Three common mistakes are made by those who promote regional properties as a superior investment to Australian capital city properties.
1 . Recency bias towards downside risk
Throughout history the greatest oversight of investors has been to assume that what has happened over recent times will continue to occur. Human nature dictates that we build a frame of references around our past experiences and project them into the future. Investment history is awash with examples, from tulip mania (1637) to Black Tuesday (1929) to the tech stock bubble (2002).
While the debt binge tide continues to lift all Australian property boats, some regional properties will continue to perform. All tides turn, however, and this is precisely why regional property is risky.
Australians are fortunate. Fuelled by a surge in mining investment, we’ve not experienced recession since Keating’s infamous “recession we had to have” of 1991-92 following the collapse of the Soviet Union. Interest rates are receding to 50-year-lows, and we’re close to effective full employment.
While high interest rates and high unemployment have long been perceived to be idle threats in Australia, investors who fail to heed history will eventually be caught out. If the US economy averts its fiscal cliff and China’s GDP growth powers along then Australia’s implied yield curve will cease to be an ugly inverted asymptote and even our dovish Reserve Bank board will ratchet up the cash rate.
The demographics of affluent suburbs and regional areas are markedly different in Australia. Cheaper, outlying households are heavily reliant on linear salary income and become prone to mortgage stress when the cost of debt capital is increased, which causes regional property prices to drop. Prime-location households tend to have substantial equity, diverse income streams and greater capacity to ride out elevated interest rates for their duration.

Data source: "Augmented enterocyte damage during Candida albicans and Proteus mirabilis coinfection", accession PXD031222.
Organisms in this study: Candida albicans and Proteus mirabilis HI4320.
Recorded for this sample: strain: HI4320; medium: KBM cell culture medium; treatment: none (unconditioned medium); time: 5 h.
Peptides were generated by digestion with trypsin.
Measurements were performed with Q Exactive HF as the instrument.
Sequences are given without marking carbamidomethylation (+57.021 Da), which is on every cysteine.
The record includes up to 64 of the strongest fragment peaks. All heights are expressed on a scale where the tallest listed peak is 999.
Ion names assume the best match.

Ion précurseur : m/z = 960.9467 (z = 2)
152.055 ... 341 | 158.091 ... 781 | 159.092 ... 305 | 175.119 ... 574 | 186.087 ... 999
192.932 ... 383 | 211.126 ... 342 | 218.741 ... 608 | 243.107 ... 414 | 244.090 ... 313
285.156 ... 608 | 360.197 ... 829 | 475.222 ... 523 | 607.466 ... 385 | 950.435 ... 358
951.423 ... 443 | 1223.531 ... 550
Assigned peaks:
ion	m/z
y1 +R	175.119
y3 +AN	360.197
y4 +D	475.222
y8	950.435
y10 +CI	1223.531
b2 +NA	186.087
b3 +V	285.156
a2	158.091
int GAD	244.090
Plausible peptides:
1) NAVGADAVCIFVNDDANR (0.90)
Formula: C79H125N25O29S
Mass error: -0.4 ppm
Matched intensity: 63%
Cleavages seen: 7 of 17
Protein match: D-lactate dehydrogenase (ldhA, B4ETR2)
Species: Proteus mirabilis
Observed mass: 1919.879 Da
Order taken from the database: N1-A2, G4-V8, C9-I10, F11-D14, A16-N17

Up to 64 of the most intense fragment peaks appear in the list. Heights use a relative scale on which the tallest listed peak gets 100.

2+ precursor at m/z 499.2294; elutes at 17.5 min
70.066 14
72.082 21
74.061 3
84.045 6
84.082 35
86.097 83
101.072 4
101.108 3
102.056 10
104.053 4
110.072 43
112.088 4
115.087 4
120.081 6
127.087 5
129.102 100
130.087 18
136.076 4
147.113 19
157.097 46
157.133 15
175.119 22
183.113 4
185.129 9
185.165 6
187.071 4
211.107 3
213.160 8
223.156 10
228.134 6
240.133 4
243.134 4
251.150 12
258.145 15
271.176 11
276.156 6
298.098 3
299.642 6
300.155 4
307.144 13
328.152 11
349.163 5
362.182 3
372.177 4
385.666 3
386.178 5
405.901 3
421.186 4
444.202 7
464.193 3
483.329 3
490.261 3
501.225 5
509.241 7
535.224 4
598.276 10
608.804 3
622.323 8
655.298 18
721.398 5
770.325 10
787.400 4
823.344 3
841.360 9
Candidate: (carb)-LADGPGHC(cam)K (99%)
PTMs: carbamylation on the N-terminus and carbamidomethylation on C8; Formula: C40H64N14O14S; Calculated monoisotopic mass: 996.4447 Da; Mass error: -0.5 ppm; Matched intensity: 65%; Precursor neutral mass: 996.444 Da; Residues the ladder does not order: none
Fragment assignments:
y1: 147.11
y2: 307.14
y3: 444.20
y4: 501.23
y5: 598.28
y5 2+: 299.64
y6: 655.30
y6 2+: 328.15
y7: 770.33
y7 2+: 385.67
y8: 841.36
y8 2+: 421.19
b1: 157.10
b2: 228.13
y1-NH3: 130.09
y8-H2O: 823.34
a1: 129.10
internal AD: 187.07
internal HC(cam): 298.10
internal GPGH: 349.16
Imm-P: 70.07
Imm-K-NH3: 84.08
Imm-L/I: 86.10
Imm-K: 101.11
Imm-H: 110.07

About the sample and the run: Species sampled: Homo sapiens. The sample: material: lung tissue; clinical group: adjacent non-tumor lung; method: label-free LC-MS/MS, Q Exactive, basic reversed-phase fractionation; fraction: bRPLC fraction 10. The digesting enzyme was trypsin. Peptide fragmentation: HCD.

2. Long-term real growth in regional properties is poor
A second error that promoters of Australian regional property make is confusing periods of high inflation or credit growth with real value growth. No question, with skilful timing it’s possible to find a cheap property where prices increase over the short term. Over the long term, however, real capital growth in regional properties is poor, which clearly accounts for why the cheap regional property of yesterday remains cheap today, and yields remain high.
A standard rental combined with lacklustre growth results in a high yield, for a yield is simply a spot percentage calculated at any given point in time. A standard rental combined with outstanding long-term growth results in lower yields.
Be clear about this: property "growth" cannot continue to be fuelled by ever-greater mortgage debt in perpetuity. Australia had persistent inflation throughout two decades in the 1970s and 1980s, devaluing associated mortgage debt, and spiralling credit growth in the 1990s inflated property prices. But real growth was often negligible as those who elected to sell and re-buy property discovered.